News Proposed changes under the Defamation Bill do not go far enough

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The MoJ has outlined the content of new regulations to be found under Clause 5 of the Defamation Bill. The purpose of which is to provide an additional defence to website operators if faced with a potential defamation claim. Currently, website operators are responsible for material posted on their websites, but this consultation seeks to redress the balance between the online publisher and the website user.

Caroline Kean, Wiggin partner and expert defamation lawyer, comments: “These regulations were supposed to ease some of the burden on digital publishers, but in fact we don’t think they go far enough.

“We welcome the recognition that something has to be done here, but the current proposals would result in an overly-bureaucratic system.

“Instead, we would suggest an alternative solution whereby digital publishers can choose to provide a facility for users to contact each other privately – as is already the case with a number of existing websites – rather than the website operator acting as the ‘middle-man’.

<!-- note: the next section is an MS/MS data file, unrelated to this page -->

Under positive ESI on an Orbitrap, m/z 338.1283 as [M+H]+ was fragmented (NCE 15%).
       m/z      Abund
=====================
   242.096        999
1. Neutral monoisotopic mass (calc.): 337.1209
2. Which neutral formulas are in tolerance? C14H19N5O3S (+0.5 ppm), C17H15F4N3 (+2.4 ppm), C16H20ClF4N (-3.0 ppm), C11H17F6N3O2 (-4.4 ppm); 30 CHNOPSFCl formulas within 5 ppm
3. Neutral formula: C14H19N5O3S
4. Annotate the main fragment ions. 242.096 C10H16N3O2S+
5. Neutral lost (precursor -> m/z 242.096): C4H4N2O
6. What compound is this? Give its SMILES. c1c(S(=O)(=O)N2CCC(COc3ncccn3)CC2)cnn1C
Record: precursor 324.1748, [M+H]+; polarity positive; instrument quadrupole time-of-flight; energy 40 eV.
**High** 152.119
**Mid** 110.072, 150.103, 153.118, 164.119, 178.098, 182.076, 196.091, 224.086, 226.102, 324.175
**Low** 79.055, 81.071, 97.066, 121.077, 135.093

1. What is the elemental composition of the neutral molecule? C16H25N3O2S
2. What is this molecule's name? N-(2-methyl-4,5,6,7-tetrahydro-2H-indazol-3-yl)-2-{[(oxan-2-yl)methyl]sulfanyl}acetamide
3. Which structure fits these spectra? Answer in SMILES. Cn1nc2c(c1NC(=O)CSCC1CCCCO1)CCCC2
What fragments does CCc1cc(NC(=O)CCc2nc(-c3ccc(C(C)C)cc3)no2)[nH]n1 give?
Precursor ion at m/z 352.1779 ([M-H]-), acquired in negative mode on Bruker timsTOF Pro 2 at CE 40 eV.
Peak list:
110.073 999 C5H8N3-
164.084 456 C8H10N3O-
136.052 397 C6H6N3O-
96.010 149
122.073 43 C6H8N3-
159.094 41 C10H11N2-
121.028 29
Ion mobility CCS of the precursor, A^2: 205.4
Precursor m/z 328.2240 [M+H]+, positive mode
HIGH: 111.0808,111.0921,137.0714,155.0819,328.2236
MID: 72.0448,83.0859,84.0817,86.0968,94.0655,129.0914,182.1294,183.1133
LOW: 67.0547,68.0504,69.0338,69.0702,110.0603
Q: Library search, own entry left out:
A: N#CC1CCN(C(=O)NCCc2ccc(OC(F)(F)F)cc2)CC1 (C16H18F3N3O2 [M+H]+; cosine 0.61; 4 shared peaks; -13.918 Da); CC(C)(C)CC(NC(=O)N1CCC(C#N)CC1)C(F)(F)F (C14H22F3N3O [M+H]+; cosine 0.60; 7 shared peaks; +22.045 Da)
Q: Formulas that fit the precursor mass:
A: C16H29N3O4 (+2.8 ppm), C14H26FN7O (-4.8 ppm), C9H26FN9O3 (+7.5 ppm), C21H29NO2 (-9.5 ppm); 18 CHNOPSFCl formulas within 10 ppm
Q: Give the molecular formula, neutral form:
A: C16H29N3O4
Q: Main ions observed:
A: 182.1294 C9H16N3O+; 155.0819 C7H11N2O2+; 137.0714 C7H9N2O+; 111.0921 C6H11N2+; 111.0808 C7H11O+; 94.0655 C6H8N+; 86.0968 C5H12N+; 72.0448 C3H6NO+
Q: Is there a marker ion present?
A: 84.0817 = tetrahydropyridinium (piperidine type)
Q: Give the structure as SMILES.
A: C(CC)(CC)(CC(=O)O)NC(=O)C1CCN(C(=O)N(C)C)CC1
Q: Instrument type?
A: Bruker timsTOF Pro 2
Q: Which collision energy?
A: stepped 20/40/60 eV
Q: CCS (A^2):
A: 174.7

“Not only would this reduce the amount of time taken to resolve a dispute, it would remove the administrative burden which the proposed regulations would put on publishers; ensure complainants are responsible for driving the process; and crucially, make people responsible for what they post.

“The fact is, more often than not, claims that are made are vexatious. Complainants don’t follow up on the claims they have made but the website operator is still required to investigate, therefore leaving them with a disproportionate burden.

“The Government should also not miss the opportunity that this review presents to reconcile the existing defences available to website operators. What we have here is a new defence, but without any clear definition of how it is intended to interact with, and potentially jeopardise, the others.”